What this ends up doing is hurting the openess of the internet. You are so worried about having gov. influence in your service that you didn't even consider corp. influence? Your ISP has a streaming service that they want you to buy into. It's not as good as netflix or amazon prime so they can't compete. So instead they mark up the price of being able to connect to those services instead of subsidizing their own. It closes pathways on the internet and even if you do work around it can cause lag time.

It's not to say that it would happen but it has been suggested by the gentlemen at AT&T and Time Warner.

Now having the net neutrality laws in place what did that do? Maybe it jacked up the price that some ISP's offer their services at, though I highly doubt that. But what it did was keep all of those channels open and not filter things out. They couldn't prevent access to competing systems for a toll.

The reason there wasn't a problem before is because they were doing something crazy, like future proofing the internet from ISPs trying to muck up the openess of the internet. Streaming, gaming, facebook and so much more is now a part of our lives that an open internet for all is very important. It would be like having the great wall of china but instead it's instituted by the Corp. and they block or limit content they don't want you to have.

So I might not be Einstein but the implications of removing net neutrality could be very consequential to everyone.

Comment: Re:Net Neutrality was BAD. Full stop. (Score 2) 383

by prelelat (#45952809) Attached to: Federal Court Kills Net Neutrality, Says FCC Lacks Authority.

You trolling me? Net Neutrality was preventative to say that it never stopped anything is like saying that stoplight never stopped anyone from T-boning someone. It didn't happen because the FCC didn't allow it to. I believe most if not all the major ISP's were hoping to have a tiered system and have been saying so for years. It's well documented their lobbying on the matter.

As for the Snowden bullshit do you think for a second that just by not having net neutrality corporations are not going to hand over information to the NSA? Government is going to be involved in data traffic regardless of who is the carrier and how they handle it. They could care less in that regard. That will change nothing with privacy at all. So why allow companies to fuck everyone over with their large oligopoly.

Comment: Re:Shut up and take my money (Score 1) 156

I would buy one right now but it always seems like the retail version is just around the corner. i would rather wait and get a model with tracking and a better screen. I can hardly stop myself from getting the dev model, but I know I won't be able to justify getting the retail one when it comes out then.

Comment: Re:Can't wait (Score 1) 156

That seems a little cynical don't you think? More and more movies are coming out that have a 3D showing if you look I would guess you would notice it trending up for blockbusters and kid movies. I will give you that it doesn't work well at home because passive TVs have been until recently, rare. Passive 3D tv and projectors are also quite expensive right now but watch and I bet you will see a slow trend towards more people buying them as the technology becomes more reasonably priced.

Saying the Oculus is a passing fad is bordering on being a troll, are you a troll? It's more than 3D it makes using your computer an immersed environment. It's like saying TV screens for radio are a silly idea, it brings something that people have been craving for decades. To be right in the action. Think of how much you get into a game and think how much more enjoyable it would be if you could look around, see enemies and depth. Adjust your shots based on distance. Go explore places and feel like you are seeing it as though you are there. Explore 3D models of cars, planes and so on. If they can finish working out the kinks(this article suggests they have made a major leep in doing so) I would snap one up in a heartbeat.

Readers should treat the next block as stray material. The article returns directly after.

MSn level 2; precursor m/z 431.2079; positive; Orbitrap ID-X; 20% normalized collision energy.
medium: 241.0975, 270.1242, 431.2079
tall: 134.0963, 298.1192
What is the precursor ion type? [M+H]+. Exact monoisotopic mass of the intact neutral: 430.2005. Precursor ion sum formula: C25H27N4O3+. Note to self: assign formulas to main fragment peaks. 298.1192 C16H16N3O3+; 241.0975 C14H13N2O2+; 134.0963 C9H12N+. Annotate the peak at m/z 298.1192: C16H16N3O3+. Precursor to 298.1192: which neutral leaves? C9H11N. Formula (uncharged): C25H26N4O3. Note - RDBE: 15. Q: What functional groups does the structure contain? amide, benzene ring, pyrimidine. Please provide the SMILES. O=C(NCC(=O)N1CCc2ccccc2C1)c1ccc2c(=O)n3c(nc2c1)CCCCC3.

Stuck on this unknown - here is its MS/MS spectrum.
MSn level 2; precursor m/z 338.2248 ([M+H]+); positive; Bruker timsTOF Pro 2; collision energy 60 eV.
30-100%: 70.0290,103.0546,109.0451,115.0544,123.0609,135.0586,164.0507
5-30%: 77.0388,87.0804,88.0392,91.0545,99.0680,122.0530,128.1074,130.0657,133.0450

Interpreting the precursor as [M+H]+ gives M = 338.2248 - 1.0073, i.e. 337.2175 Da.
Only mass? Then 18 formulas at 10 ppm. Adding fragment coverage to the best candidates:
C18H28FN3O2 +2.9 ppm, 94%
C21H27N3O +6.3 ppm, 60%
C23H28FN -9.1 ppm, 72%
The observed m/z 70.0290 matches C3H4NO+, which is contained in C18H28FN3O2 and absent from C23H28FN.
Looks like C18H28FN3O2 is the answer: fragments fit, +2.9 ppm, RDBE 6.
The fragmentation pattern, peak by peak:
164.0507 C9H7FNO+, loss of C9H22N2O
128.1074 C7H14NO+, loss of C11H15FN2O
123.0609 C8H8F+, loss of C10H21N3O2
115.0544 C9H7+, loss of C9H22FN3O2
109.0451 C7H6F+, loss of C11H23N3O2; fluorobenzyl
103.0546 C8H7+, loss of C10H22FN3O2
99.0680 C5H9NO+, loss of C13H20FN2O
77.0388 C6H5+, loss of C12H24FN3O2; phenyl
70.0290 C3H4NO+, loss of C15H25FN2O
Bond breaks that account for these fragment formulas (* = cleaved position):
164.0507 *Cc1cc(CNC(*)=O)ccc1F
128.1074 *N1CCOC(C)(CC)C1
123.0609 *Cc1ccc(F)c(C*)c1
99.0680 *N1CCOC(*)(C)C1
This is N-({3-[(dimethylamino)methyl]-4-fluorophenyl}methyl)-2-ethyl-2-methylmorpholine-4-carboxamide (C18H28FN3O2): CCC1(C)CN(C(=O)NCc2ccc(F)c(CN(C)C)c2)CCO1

Comment: Re:Thanks, California taxpayers! (Score 1) 238

by prelelat (#45731273) Attached to: Tesla Gets $34 Million Tax Break, Adds Capacity For 35,000 More Cars

wow you are looking for things to rag on. If you live in an area with a tesla charge station it free to charge in about 30 minutes. If you don't it's not that expensive compared to a regular car. Which you can charge while you are at home. Unless you are traveling in excess of 160miles a day I find it unlikely on average that you will ever need to stop somewhere and charge your car.

Batteries die and it's a huge huge huge expense this is the only one I see relevant in your post.

If you are going somewhere in a tesla S it can reach up to 300miles and there are more and more tesla charging stations popping up. Usually somewhere close to services like food. Most people typically get out and stretch for a bit every few hundred miles. I'm not saying you might have to stop and rest when you don't want to, or that right now you might end-up somewhere that you have to stay over night to charge your car, but that's going to be fade fast if Tesla is able to keep building infrastructure for their cars.

You ran out of a charge on the road, you are just as likely to run out of gas. I think it's easier to find a plugin than a gas station. I think the charge for a tow truck is the same regardless.

Bottom line the only thing that will not be fixed with time(infrastructure and charge times at charging stations) is the battery is going to die. Tesla has been looking at ways to fix this as well. Tesla cars right now are kind of in a beta testing mode, they work, they are cool and most of the flaws have fixes set out for them that need to be implemented. It's going to take time but outside of a battery replacement I don't think having one in the future is going to cost as much as you think.

I took a fish head to the movies and I didn't have to pay. -- Fish Heads, Saturday Night Live, 1977.